No Less
Boxed In



by Attis USER (12 Reviews)
February 8th, 2012 | 4 replies

Release Date: 1997 | Tracklist

Review Summary: Wow.

Punk music generally (that is, hardcore punk) is characterized by its speed; it has a lot of 'fuzz', as musicians call it, cranked into the music; it's high volume, high speed, characterized by protest-type lyrics. American powerviolence outfit No Less, however, forgo the usual riff-riff-riff-another riff formula and present their unique twist on the genre.

Recorded in 1997, EP Boxed In is one of the many albums that were conceived during the heydays of modern music. Those were glorious times - Refused finished recording their epic genre-defining release, Isis were in search of a band to rip off and George Kollias got his first drum kit. It was a period of buying music, great levels of experimentation, dedication and immense talent. But No Less proved that it didn't take a lot of talent to create a stunning record. All you needed was a fuckload of drugs.

Boxed In is an album where you should take nothing for granted. What No Less essentially do here is that they take the unpredictable nature of their former, now disbanded selves - another bunch of powerviolence potheads known as Plutocracy - and make it even more insane, violent and disjointed, making Plutocracy seem almost normal. The result is an album that eschews any genre conventions that may have existed prior to the album's release, an album where the term 'song' loses its meaning right during the first few seconds as you're barraged by a mess of the fuzziest and grimmest of guitars coupled with the most unbelievable, craziest vocals and samples.

There aren't even riffs on this album, everything just sounds like foul, uncompromising noise. The guitarists were so high during the process of riff-making that they couldn't care less what sound came out of their instruments. All you can make out is a certain change in tempo, shifts between fast parts and sludgy parts as the guitarists try to outweed and outhigh each other. This is what meth would sound like if you converted it into mp3. The trippiness knows no boundaries. Kylesa, meet your match.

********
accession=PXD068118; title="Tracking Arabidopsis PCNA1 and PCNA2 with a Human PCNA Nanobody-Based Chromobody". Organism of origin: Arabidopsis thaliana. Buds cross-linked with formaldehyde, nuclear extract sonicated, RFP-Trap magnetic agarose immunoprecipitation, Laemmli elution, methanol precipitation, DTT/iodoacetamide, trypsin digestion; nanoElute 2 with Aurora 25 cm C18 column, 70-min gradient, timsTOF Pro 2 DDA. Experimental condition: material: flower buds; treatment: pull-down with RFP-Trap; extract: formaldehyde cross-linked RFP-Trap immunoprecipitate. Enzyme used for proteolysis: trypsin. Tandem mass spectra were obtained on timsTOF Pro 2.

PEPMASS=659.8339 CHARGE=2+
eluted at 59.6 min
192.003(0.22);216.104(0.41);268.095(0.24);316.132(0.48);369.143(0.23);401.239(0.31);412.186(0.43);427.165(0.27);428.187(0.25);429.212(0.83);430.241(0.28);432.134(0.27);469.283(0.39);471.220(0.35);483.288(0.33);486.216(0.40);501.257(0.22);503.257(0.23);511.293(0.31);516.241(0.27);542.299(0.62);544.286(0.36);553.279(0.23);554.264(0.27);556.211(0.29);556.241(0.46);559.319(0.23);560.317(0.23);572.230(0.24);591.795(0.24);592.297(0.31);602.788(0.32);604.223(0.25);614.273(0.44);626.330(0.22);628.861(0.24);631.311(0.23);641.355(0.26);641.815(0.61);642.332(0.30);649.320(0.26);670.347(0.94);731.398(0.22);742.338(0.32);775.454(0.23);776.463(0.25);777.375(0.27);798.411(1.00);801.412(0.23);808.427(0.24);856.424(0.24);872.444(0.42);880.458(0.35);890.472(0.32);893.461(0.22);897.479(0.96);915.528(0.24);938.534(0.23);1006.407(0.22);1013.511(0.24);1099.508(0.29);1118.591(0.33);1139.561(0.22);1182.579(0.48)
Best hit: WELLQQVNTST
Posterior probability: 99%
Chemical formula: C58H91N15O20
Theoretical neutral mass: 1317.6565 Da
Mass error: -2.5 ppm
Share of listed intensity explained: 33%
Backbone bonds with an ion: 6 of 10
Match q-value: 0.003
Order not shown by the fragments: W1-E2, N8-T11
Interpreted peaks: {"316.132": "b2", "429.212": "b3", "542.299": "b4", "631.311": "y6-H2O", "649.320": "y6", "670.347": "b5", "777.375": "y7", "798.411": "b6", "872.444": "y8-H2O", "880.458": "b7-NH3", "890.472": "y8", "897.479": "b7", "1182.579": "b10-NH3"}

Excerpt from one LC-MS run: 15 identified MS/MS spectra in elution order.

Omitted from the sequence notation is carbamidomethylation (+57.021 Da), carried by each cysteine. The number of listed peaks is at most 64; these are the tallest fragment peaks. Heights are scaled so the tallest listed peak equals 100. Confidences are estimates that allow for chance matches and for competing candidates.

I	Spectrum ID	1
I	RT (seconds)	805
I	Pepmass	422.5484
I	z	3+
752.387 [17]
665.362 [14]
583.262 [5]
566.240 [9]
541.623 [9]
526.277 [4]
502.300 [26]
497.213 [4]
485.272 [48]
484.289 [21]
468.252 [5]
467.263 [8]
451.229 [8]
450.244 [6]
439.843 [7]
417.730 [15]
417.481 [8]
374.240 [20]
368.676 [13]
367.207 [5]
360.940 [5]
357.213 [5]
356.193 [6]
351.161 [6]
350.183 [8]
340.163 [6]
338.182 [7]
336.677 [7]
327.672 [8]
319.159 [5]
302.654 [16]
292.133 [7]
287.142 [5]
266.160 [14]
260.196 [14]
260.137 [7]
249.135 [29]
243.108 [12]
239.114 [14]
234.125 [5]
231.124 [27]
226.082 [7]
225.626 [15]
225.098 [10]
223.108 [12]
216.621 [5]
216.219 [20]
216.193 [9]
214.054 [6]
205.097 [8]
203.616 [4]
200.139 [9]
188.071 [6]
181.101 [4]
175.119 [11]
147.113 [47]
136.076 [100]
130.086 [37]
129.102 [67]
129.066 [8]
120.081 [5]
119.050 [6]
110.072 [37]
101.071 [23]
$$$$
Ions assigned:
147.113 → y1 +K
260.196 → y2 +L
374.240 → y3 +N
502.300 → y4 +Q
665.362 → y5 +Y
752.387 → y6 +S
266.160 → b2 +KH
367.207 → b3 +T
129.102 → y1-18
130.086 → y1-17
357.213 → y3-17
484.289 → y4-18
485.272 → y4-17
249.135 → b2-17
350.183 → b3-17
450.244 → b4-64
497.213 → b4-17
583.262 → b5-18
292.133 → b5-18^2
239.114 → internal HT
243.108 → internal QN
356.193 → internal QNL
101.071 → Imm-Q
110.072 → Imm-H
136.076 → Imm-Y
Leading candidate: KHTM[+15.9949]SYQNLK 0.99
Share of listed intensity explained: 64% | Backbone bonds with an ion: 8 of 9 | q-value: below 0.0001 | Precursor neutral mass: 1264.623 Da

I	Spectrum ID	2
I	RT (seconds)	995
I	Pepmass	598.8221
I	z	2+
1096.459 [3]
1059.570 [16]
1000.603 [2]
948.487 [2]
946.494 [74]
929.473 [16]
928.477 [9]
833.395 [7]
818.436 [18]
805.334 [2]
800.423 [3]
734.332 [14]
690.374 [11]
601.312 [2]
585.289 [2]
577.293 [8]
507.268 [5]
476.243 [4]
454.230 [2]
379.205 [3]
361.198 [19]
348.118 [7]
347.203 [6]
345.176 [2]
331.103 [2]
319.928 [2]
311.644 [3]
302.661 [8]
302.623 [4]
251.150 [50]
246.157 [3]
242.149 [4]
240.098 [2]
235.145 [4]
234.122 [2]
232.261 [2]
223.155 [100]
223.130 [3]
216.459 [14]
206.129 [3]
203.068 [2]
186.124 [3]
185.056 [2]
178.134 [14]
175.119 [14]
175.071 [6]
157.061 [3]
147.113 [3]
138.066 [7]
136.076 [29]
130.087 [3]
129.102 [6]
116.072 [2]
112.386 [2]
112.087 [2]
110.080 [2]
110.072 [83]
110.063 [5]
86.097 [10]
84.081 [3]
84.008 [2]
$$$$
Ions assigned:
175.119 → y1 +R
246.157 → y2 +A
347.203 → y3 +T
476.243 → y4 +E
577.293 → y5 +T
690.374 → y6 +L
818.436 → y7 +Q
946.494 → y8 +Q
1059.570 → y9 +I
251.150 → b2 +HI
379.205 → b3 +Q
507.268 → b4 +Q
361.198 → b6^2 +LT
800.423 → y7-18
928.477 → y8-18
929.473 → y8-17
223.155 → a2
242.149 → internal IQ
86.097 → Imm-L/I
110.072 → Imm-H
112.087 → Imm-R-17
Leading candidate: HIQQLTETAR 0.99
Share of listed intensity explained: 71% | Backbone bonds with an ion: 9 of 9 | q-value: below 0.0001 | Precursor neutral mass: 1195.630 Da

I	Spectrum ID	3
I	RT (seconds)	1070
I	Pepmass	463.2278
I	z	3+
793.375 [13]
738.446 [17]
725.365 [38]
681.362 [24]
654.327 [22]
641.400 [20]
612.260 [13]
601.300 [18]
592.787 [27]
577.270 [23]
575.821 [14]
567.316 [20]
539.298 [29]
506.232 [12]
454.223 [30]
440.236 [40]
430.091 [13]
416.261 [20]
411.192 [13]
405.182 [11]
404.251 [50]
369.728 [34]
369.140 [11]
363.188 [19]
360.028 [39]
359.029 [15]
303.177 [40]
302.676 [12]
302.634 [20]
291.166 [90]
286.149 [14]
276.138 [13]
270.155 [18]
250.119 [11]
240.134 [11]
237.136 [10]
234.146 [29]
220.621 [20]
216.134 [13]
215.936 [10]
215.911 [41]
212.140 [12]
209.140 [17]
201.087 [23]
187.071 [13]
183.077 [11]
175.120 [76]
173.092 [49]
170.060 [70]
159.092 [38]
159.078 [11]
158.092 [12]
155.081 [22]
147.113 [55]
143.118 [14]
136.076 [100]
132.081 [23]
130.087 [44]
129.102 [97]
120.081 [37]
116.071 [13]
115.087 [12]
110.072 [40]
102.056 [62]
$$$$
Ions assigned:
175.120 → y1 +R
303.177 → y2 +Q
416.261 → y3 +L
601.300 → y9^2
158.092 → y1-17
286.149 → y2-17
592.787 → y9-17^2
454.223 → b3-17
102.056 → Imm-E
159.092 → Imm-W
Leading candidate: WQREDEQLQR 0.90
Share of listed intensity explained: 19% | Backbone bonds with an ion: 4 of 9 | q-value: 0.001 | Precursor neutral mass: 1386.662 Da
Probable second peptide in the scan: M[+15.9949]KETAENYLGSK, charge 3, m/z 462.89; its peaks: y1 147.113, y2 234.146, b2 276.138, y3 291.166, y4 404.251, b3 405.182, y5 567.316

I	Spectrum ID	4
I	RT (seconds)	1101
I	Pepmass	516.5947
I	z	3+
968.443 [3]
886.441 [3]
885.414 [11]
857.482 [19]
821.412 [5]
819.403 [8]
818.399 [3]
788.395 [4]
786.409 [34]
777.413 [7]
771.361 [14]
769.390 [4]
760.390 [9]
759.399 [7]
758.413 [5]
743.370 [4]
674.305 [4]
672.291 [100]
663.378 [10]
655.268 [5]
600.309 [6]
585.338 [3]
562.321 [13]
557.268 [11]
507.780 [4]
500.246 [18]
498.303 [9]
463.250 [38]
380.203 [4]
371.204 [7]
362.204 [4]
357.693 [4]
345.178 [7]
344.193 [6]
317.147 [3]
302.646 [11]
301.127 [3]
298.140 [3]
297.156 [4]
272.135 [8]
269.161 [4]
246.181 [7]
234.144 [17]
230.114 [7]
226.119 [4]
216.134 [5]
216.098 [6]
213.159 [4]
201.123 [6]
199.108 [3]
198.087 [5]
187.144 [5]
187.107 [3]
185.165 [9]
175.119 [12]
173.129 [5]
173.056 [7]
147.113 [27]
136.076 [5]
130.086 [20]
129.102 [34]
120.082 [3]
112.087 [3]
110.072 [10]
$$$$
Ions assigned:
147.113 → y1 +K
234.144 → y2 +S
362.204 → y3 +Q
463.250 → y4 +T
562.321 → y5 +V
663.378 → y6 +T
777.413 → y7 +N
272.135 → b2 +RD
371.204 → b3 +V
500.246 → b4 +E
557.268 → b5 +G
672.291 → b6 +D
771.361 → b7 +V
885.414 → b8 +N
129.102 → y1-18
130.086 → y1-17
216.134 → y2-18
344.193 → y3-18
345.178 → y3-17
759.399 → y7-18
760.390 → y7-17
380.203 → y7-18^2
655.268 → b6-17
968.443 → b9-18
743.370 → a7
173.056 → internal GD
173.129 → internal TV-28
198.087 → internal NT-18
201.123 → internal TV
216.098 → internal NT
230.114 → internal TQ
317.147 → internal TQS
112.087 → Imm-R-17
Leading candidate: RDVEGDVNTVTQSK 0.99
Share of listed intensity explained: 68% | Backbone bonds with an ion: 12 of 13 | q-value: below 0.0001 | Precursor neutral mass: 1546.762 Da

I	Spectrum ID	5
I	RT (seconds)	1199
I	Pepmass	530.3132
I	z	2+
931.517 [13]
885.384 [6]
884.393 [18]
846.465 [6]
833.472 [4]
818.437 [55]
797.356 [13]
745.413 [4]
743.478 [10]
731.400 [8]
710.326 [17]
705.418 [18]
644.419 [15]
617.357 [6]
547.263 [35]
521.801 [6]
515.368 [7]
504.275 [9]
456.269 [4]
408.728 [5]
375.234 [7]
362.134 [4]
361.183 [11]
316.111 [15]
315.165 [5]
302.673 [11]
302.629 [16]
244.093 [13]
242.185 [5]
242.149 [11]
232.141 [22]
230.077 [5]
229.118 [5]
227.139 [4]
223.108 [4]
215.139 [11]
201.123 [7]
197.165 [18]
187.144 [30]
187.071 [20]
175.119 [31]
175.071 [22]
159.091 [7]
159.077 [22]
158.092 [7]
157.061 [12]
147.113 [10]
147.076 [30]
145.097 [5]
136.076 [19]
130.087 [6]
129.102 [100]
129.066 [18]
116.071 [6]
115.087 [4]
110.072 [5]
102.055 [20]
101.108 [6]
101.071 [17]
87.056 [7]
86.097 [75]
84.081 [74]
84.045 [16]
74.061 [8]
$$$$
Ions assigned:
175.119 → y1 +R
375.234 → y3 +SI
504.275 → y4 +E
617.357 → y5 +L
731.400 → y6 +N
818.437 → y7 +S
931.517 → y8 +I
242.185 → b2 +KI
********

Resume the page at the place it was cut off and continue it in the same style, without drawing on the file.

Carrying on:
There are no audible signs of songwriting on this album whatsoever. The attempts at riffs collide with random spoken words passages, off-kilter screams and hip hop samples. This album is even sloppier than Thrice demos. The songs are crammed into two 6-minute sides and you have absolutely no idea where one songs ends and the next one begins. The production is beyond fuzzy. The vocals are bat*** insane, alternating between low rasps and the most ridiculous over-the-top squeals you will ever hear. I don't even know if those shrieks are uttered by a man or woman. In fact, I don't even know how many members are there at all, this band is so obscure they don't even have a Facebook page. The drummer is actually the only member who seems to know what he's doing and isn't afraid to go balls out on drums. I don't even know why I'm listening to these guys at all. It's crazy.

Forget Mezzanine. Forget High on Fire. Forget everything you ever thought you knew about yourself and the music you listened to. This album is the future.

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user ratings (3)

Comments:Add a Comment 
February 8th 2012


Album Rating: 4.0

my head hurts

February 8th 2012


I feel you have a tendency to use run on sentences. Haha I know it is hard gettin all out in a weird little format, I just like to go as my soul goes ya know? But then it comes out bad and people are like 'oh you don't use punctuation'. Does that mean I have a bad soul? No! Therefore pos cus you are a positive person for trying to bring albums nobody knows about to the know realm.

Digging: Deathspell Omega - Paracletus

February 8th 2012


Album Rating: 4.0

Album is pure insanity, I find it weird that the hip-hop samples actually kind of work with the music.

February 10th 2012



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